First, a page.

Dr. Norris holds a B.Sc. in Chemistry from the University of Victoria and received her M.Sc. and Ph.D. in Soil Science from the University of Alberta. She is a registered Professional Agrologist.
Elizabeth (Liz) Rieke, Ph.D.
Dr. Elizabeth (Liz) Rieke serves as the soil health indicators assessment project lead scientist for the northern Midwest and northeastern United States. She also leads the assessment of microbial population dynamics using genomic tools to identify microbial soil health indicators. Most recently, Dr. Rieke served as a postdoctoral research associate, Iowa State University Department of Agricultural and Biosystems Engineering. Dr. Rieke is a member of the American Society of Agricultural and Biological Engineers. She received her B.S. in Biological Systems Engineering at Virginia Tech, her M.S. in Agricultural and Biosystems Engineering and her Ph.D. in Agricultural and Biosystems Engineering from Iowa State University.
Healthy Soils for Sustainable Cotton is a continuous engagement project to help U.S. cotton farmers increase soil health on their farms. The project seeks to quantify and expand the productivity, economic, and environmental benefits of soil health systems for participating farmers.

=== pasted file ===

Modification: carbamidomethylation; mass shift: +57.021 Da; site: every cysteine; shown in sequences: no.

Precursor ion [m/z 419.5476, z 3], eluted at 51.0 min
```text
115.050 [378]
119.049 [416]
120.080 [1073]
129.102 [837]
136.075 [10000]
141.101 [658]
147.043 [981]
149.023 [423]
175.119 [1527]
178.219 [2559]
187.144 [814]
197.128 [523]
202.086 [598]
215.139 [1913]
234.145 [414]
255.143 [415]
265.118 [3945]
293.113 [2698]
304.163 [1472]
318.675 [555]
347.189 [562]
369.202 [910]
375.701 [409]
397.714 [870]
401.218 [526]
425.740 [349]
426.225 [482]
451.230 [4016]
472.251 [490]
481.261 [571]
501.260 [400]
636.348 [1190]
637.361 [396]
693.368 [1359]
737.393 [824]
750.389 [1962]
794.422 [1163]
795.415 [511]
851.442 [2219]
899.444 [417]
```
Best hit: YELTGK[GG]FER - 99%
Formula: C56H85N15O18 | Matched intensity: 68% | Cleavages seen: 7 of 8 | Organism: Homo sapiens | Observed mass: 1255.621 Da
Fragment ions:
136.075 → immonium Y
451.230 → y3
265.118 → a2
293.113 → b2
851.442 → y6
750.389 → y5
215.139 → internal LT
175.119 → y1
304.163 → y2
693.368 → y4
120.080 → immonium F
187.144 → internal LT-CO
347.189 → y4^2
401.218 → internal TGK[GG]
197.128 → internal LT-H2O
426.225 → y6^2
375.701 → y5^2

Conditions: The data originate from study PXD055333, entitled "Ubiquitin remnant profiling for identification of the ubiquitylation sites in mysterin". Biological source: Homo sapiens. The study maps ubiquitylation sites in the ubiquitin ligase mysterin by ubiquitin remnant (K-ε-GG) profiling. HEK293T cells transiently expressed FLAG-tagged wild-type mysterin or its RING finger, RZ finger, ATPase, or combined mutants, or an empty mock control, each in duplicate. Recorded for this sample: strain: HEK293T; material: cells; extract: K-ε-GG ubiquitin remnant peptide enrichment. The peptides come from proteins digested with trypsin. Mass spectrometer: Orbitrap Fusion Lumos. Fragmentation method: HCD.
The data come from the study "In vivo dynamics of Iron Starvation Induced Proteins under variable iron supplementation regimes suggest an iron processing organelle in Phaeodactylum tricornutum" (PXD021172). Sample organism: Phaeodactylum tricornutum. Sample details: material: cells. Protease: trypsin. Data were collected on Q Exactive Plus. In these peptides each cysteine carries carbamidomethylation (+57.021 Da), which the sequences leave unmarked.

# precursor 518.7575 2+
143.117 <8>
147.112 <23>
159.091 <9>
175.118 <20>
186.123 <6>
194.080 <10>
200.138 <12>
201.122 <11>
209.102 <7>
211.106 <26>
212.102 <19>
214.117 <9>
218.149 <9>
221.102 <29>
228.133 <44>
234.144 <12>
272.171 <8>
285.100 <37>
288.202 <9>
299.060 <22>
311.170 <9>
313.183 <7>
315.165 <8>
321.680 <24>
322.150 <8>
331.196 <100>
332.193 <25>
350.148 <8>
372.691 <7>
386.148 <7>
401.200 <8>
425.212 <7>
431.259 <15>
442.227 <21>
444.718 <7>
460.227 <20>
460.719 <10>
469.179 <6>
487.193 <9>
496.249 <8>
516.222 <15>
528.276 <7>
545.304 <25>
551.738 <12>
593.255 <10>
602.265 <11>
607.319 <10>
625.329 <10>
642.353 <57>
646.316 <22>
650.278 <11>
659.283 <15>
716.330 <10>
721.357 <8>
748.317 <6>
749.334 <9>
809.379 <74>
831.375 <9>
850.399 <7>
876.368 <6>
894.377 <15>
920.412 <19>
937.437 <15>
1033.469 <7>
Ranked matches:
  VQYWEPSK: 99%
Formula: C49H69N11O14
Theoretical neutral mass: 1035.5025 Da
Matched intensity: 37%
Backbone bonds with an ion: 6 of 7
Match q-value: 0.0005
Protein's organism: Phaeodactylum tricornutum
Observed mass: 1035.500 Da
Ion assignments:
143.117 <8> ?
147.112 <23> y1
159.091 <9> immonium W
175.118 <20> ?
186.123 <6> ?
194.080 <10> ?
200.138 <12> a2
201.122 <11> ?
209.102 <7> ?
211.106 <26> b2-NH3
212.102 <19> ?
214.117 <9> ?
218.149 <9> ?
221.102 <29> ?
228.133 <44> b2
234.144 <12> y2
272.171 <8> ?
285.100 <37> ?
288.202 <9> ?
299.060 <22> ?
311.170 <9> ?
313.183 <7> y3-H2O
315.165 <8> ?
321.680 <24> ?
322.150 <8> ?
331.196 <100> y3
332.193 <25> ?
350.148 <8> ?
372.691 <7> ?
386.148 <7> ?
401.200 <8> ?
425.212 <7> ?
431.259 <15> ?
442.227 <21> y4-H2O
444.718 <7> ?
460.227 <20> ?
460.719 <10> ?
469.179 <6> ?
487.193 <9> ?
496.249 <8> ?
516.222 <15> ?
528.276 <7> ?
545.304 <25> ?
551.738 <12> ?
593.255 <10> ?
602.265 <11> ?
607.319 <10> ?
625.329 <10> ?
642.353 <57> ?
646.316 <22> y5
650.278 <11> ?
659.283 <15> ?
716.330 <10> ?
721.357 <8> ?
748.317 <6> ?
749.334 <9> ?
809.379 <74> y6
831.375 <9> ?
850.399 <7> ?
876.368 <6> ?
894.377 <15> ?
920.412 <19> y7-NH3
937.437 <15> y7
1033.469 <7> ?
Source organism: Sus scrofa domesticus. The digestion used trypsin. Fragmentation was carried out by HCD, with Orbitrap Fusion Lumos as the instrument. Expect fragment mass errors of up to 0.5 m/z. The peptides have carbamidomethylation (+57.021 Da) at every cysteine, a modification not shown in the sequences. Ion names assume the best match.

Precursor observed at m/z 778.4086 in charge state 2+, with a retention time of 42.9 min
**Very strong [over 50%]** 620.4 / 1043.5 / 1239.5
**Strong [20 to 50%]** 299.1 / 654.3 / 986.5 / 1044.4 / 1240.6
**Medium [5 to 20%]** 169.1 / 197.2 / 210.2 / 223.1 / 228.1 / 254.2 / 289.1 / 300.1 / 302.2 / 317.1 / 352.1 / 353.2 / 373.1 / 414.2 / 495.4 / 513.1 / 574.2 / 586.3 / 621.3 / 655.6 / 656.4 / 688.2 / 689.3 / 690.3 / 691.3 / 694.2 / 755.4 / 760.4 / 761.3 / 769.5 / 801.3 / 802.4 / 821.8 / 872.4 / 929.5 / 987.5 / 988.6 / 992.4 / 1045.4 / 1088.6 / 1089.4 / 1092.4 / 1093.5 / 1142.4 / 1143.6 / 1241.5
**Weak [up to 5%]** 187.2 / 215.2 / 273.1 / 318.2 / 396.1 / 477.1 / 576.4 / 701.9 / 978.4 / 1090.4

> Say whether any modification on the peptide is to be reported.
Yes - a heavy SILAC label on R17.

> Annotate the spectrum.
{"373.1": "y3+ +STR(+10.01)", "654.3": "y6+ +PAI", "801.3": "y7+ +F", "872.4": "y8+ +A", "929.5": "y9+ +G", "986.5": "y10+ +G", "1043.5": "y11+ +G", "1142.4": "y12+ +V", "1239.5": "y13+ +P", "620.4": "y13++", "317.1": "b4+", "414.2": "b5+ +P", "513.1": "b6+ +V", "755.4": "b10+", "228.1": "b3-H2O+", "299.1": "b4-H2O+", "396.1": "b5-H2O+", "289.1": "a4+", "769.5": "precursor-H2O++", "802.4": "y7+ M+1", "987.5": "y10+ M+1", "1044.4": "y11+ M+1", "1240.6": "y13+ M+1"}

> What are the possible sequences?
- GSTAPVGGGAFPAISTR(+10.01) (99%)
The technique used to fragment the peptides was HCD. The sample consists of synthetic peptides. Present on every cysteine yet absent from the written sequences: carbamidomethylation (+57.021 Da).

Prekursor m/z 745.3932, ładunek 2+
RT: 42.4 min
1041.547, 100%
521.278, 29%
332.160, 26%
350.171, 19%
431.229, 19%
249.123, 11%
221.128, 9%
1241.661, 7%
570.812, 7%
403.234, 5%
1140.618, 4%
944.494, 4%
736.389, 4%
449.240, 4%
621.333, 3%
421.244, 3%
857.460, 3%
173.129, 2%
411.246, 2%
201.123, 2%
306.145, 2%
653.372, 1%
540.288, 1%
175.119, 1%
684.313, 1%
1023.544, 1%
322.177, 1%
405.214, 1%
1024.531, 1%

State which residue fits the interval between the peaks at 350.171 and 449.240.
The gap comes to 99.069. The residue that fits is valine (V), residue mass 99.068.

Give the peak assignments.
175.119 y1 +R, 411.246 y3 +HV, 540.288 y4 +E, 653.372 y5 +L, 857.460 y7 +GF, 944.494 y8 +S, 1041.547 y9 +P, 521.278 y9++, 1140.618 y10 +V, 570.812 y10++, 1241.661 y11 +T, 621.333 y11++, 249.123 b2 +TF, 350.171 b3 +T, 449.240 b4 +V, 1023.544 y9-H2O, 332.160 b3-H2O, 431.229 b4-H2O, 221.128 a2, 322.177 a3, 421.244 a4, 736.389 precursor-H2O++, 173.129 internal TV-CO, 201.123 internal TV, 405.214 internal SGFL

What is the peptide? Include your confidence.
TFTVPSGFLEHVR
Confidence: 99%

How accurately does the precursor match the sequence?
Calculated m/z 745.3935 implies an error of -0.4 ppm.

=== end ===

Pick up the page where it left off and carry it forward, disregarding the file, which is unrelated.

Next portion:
Project Manager - Healthy Soils for Sustainable Cotton
David Lamm spearheads soil health training and education programs for the Soil Health Institute’s Healthy Soils for Sustainable Cotton.
For 40 years, Mr. Lamm served in various positions within USDA-NRCS, including District Conservationist for the Ft. Wayne Field Office, Assistant State Conservationist for Programs in Georgia, and Team Leader for the National Soil Health and Sustainability Team. He assisted with the USDA-NRCS Organic Agriculture and Sustainable Ag effort and worked with program policy, particularly for the Conservation Security Program. Mr. Lamm earned his B.S. in Natural Resources from Ball State University in 1978.